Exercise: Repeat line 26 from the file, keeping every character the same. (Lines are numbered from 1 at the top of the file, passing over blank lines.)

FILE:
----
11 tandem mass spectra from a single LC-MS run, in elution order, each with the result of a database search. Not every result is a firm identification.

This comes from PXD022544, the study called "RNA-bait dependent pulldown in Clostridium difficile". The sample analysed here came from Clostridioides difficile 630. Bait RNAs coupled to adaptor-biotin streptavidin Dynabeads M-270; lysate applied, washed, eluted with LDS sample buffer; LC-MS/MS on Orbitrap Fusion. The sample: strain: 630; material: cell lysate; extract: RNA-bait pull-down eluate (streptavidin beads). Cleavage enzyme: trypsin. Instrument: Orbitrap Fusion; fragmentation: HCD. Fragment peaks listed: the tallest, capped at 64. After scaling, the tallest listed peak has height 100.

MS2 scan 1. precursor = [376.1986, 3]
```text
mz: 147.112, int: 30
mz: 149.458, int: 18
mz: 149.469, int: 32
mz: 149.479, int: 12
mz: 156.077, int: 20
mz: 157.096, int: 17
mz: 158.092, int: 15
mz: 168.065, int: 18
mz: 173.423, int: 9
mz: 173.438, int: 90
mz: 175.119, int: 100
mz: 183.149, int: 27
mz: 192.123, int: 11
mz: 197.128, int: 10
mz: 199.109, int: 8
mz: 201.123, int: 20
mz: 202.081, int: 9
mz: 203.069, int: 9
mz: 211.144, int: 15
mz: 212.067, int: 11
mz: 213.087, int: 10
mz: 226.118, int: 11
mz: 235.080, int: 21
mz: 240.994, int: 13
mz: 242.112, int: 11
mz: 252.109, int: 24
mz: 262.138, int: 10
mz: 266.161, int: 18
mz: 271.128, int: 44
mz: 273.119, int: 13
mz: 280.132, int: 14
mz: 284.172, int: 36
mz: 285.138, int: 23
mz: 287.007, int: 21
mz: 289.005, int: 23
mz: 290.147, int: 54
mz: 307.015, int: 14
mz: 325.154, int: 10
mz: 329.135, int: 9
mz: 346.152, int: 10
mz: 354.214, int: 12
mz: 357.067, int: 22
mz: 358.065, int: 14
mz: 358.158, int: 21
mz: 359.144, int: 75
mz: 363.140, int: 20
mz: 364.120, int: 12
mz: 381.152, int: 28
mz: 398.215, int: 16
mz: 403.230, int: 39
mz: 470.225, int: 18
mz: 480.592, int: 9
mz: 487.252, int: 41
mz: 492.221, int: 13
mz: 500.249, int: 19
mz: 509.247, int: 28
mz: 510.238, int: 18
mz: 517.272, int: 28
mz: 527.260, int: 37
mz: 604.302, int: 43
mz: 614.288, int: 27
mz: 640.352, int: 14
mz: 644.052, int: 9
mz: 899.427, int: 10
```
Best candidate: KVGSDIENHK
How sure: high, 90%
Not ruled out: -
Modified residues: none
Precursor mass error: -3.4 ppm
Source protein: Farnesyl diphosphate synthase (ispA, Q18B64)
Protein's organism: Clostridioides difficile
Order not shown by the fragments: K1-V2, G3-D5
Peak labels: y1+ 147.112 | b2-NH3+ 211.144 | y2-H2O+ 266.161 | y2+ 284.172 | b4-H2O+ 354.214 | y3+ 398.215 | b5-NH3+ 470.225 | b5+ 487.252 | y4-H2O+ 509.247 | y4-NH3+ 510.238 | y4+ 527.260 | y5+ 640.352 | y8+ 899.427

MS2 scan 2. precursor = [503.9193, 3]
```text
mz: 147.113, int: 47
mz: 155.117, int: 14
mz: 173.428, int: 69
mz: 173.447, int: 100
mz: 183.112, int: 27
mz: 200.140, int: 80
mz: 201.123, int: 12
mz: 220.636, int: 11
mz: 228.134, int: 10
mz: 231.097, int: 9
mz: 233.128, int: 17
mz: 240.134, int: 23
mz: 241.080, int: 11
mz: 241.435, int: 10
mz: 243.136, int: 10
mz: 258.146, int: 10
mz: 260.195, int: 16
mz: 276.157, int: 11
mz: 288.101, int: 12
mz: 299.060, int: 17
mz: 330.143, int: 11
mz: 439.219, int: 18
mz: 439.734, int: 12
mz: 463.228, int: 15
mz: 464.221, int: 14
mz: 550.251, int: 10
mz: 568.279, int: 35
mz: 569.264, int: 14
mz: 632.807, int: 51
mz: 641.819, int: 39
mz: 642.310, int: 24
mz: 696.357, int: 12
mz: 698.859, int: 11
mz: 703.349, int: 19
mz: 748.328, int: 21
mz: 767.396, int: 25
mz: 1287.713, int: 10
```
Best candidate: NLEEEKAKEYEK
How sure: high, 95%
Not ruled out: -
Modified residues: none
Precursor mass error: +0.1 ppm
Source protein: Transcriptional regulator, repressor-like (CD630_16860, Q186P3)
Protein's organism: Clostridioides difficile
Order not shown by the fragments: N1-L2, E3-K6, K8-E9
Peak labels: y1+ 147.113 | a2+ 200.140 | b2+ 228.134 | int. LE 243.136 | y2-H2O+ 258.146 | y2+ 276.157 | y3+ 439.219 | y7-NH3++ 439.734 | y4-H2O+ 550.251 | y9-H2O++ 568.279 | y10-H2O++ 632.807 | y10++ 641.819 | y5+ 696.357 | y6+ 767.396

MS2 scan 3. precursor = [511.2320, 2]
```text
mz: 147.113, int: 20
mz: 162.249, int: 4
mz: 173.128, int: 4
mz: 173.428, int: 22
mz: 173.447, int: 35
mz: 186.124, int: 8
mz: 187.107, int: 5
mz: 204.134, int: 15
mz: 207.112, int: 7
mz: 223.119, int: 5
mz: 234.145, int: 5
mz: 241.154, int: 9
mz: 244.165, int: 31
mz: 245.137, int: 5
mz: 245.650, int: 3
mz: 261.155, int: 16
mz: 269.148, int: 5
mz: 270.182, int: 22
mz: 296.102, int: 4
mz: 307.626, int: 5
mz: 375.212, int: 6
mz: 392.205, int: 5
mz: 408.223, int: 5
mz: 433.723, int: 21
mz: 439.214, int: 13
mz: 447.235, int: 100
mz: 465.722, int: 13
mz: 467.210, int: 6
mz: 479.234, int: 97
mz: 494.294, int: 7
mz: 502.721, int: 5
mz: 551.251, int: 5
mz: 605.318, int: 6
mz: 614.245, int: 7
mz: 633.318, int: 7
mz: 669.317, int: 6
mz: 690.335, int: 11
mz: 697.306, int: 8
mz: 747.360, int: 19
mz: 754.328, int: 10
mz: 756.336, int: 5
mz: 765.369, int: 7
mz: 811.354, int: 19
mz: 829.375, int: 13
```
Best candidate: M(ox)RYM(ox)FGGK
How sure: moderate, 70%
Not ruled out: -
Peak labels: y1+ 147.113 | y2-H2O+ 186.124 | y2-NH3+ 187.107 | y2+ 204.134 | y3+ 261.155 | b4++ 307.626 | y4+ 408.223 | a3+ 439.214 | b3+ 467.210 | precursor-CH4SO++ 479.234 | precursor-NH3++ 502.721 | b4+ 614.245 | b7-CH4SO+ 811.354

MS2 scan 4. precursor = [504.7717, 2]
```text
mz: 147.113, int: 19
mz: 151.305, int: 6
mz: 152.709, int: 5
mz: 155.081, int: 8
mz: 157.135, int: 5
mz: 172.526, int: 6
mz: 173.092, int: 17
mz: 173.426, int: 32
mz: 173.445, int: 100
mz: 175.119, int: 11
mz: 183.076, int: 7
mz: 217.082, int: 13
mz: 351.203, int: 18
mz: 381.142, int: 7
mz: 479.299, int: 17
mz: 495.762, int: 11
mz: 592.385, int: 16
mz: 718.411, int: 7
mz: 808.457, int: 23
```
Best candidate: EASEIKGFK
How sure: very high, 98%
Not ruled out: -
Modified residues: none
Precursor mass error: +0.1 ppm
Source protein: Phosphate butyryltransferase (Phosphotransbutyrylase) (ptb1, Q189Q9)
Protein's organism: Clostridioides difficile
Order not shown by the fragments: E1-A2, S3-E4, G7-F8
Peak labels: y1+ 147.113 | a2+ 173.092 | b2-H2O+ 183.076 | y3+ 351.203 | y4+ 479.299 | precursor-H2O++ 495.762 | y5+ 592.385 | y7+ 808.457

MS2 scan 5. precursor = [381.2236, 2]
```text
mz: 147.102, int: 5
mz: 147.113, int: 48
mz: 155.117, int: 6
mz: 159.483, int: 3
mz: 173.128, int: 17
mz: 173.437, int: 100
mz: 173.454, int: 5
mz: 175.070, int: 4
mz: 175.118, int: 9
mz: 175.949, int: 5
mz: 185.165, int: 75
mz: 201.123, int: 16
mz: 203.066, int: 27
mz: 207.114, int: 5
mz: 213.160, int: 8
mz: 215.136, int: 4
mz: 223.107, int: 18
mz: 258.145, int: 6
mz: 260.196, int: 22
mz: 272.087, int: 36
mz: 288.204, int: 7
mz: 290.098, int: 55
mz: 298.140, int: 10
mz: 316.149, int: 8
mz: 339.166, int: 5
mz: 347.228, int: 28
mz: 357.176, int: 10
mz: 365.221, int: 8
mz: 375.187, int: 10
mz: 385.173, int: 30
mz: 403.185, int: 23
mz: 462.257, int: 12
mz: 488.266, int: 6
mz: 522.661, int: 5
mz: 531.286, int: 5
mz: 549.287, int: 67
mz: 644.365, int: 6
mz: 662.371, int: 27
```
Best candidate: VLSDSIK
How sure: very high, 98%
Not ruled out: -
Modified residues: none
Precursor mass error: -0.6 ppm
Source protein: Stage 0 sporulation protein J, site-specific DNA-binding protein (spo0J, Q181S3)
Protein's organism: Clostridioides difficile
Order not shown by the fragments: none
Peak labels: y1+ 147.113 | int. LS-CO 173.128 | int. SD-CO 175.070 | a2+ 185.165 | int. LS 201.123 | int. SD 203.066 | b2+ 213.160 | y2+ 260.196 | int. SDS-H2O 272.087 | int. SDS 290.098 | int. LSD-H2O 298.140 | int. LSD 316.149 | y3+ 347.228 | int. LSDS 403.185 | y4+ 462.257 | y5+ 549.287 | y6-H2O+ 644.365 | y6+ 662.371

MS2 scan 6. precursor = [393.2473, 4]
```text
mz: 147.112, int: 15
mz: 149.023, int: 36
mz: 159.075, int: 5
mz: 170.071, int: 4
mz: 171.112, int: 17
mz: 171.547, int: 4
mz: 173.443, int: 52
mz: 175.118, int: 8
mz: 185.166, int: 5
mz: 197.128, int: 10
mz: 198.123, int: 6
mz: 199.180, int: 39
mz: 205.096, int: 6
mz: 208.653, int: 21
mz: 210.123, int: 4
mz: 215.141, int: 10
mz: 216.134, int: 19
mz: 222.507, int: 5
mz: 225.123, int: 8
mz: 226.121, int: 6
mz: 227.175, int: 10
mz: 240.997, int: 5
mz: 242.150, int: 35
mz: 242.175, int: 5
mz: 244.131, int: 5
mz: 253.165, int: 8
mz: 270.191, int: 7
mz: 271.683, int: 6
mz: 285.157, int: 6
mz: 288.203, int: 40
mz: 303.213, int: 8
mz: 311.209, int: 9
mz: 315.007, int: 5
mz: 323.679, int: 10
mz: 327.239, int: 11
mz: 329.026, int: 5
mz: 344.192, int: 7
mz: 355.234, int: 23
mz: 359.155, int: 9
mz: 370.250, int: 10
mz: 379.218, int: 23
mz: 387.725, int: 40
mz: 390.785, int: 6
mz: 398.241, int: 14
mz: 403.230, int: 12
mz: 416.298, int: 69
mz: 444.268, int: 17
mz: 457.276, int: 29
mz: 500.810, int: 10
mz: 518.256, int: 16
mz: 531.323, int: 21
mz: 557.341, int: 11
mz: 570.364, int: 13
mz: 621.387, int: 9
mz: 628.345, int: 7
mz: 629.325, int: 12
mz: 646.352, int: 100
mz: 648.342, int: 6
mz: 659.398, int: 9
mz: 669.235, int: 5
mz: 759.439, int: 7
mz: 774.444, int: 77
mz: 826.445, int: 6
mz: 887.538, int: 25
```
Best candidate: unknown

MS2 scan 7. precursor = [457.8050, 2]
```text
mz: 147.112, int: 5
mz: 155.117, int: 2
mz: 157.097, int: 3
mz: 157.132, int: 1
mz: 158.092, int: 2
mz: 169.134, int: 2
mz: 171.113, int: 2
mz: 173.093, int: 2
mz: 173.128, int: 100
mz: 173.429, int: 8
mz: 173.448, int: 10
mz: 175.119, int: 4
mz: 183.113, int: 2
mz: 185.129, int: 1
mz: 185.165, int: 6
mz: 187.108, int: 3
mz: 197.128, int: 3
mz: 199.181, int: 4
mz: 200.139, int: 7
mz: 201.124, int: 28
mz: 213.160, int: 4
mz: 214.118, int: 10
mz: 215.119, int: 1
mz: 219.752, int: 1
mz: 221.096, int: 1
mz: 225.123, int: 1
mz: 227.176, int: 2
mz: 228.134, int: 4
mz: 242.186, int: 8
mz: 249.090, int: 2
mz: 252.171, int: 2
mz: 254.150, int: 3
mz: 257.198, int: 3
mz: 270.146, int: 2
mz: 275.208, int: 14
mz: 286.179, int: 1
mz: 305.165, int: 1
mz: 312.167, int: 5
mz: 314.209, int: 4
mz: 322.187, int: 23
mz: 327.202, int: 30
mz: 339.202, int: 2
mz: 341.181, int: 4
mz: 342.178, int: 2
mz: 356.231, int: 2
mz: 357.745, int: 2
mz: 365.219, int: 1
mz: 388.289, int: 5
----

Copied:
mz: 226.118, int: 11